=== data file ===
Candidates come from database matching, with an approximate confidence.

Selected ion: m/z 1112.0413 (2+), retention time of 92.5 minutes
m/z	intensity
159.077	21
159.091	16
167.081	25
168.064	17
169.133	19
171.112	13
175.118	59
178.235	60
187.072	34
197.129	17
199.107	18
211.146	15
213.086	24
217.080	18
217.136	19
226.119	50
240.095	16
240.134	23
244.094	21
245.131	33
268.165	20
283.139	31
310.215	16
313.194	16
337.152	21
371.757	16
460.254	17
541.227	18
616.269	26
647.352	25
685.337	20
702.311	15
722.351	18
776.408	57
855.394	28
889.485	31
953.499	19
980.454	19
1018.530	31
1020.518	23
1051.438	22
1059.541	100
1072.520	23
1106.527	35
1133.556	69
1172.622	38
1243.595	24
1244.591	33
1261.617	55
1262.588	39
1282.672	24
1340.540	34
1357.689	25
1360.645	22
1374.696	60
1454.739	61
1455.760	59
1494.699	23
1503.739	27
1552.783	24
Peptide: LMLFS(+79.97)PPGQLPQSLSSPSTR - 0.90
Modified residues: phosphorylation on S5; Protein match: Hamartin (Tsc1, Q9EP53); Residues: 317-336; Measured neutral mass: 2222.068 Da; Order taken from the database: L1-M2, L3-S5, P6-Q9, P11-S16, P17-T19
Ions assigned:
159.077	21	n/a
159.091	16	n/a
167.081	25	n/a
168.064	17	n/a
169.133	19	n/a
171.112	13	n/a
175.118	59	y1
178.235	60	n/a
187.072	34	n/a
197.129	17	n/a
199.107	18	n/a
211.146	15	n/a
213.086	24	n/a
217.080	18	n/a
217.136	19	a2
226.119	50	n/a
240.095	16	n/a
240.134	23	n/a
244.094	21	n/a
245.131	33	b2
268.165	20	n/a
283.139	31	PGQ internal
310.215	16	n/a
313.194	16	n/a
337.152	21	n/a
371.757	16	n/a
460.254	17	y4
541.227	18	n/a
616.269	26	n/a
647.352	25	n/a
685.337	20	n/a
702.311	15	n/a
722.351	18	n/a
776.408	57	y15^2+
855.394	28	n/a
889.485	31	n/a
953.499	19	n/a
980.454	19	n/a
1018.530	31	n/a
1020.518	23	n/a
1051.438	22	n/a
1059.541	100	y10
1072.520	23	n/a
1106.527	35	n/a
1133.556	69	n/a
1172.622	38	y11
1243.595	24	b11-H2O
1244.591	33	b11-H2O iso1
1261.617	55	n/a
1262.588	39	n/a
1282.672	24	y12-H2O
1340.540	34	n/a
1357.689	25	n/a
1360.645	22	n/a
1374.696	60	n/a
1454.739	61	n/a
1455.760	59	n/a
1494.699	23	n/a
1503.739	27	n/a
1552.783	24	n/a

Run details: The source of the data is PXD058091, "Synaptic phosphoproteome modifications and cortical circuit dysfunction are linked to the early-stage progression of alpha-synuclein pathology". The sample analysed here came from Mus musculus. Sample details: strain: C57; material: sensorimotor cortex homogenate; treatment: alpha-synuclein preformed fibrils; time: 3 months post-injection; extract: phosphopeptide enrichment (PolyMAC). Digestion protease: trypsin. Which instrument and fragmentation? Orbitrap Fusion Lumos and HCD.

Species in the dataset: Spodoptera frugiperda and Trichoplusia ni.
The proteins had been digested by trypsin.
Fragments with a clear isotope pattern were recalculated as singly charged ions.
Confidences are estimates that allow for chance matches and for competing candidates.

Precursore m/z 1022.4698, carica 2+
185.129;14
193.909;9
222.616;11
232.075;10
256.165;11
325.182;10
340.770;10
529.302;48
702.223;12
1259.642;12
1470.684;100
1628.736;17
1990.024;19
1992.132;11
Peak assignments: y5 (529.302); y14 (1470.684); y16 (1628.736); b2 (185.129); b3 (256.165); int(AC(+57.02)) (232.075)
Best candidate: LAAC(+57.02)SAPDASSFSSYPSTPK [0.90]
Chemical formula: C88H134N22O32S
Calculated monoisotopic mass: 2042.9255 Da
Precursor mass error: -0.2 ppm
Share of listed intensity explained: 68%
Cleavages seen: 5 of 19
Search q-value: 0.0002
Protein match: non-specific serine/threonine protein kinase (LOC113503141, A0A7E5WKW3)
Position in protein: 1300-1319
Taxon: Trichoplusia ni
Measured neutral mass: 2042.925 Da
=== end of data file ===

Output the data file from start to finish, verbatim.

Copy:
Candidates come from database matching, with an approximate confidence.

Selected ion: m/z 1112.0413 (2+), retention time of 92.5 minutes
m/z	intensity
159.077	21
159.091	16
167.081	25
168.064	17
169.133	19
171.112	13
175.118	59
178.235	60
187.072	34
197.129	17
199.107	18
211.146	15
213.086	24
217.080	18
217.136	19
226.119	50
240.095	16
240.134	23
244.094	21
245.131	33
268.165	20
283.139	31
310.215	16
313.194	16
337.152	21
371.757	16
460.254	17
541.227	18
616.269	26
647.352	25
685.337	20
702.311	15
722.351	18
776.408	57
855.394	28
889.485	31
953.499	19
980.454	19
1018.530	31
1020.518	23
1051.438	22
1059.541	100
1072.520	23
1106.527	35
1133.556	69
1172.622	38
1243.595	24
1244.591	33
1261.617	55
1262.588	39
1282.672	24
1340.540	34
1357.689	25
1360.645	22
1374.696	60
1454.739	61
1455.760	59
1494.699	23
1503.739	27
1552.783	24
Peptide: LMLFS(+79.97)PPGQLPQSLSSPSTR - 0.90
Modified residues: phosphorylation on S5; Protein match: Hamartin (Tsc1, Q9EP53); Residues: 317-336; Measured neutral mass: 2222.068 Da; Order taken from the database: L1-M2, L3-S5, P6-Q9, P11-S16, P17-T19
Ions assigned:
159.077	21	n/a
159.091	16	n/a
167.081	25	n/a
168.064	17	n/a
169.133	19	n/a
171.112	13	n/a
175.118	59	y1
178.235	60	n/a
187.072	34	n/a
197.129	17	n/a
199.107	18	n/a
211.146	15	n/a
213.086	24	n/a
217.080	18	n/a
217.136	19	a2
226.119	50	n/a
240.095	16	n/a
240.134	23	n/a
244.094	21	n/a
245.131	33	b2
268.165	20	n/a
283.139	31	PGQ internal
310.215	16	n/a
313.194	16	n/a
337.152	21	n/a
371.757	16	n/a
460.254	17	y4
541.227	18	n/a
616.269	26	n/a
647.352	25	n/a
685.337	20	n/a
702.311	15	n/a
722.351	18	n/a
776.408	57	y15^2+
855.394	28	n/a
889.485	31	n/a
953.499	19	n/a
980.454	19	n/a
1018.530	31	n/a
1020.518	23	n/a
1051.438	22	n/a
1059.541	100	y10
1072.520	23	n/a
1106.527	35	n/a
1133.556	69	n/a
1172.622	38	y11
1243.595	24	b11-H2O
1244.591	33	b11-H2O iso1
1261.617	55	n/a
1262.588	39	n/a
1282.672	24	y12-H2O
1340.540	34	n/a
1357.689	25	n/a
1360.645	22	n/a
1374.696	60	n/a
1454.739	61	n/a
1455.760	59	n/a
1494.699	23	n/a
1503.739	27	n/a
1552.783	24	n/a

Run details: The source of the data is PXD058091, "Synaptic phosphoproteome modifications and cortical circuit dysfunction are linked to the early-stage progression of alpha-synuclein pathology". The sample analysed here came from Mus musculus. Sample details: strain: C57; material: sensorimotor cortex homogenate; treatment: alpha-synuclein preformed fibrils; time: 3 months post-injection; extract: phosphopeptide enrichment (PolyMAC). Digestion protease: trypsin. Which instrument and fragmentation? Orbitrap Fusion Lumos and HCD.

Species in the dataset: Spodoptera frugiperda and Trichoplusia ni.
The proteins had been digested by trypsin.
Fragments with a clear isotope pattern were recalculated as singly charged ions.
Confidences are estimates that allow for chance matches and for competing candidates.

Precursore m/z 1022.4698, carica 2+
185.129;14
193.909;9
222.616;11
232.075;10
256.165;11
325.182;10
340.770;10
529.302;48
702.223;12
1259.642;12
1470.684;100
1628.736;17
1990.024;19
1992.132;11
Peak assignments: y5 (529.302); y14 (1470.684); y16 (1628.736); b2 (185.129); b3 (256.165); int(AC(+57.02)) (232.075)
Best candidate: LAAC(+57.02)SAPDASSFSSYPSTPK [0.90]
Chemical formula: C88H134N22O32S
Calculated monoisotopic mass: 2042.9255 Da
Precursor mass error: -0.2 ppm
Share of listed intensity explained: 68%
Cleavages seen: 5 of 19
Search q-value: 0.0002
Protein match: non-specific serine/threonine protein kinase (LOC113503141, A0A7E5WKW3)
Position in protein: 1300-1319
Taxon: Trichoplusia ni
Measured neutral mass: 2042.925 Da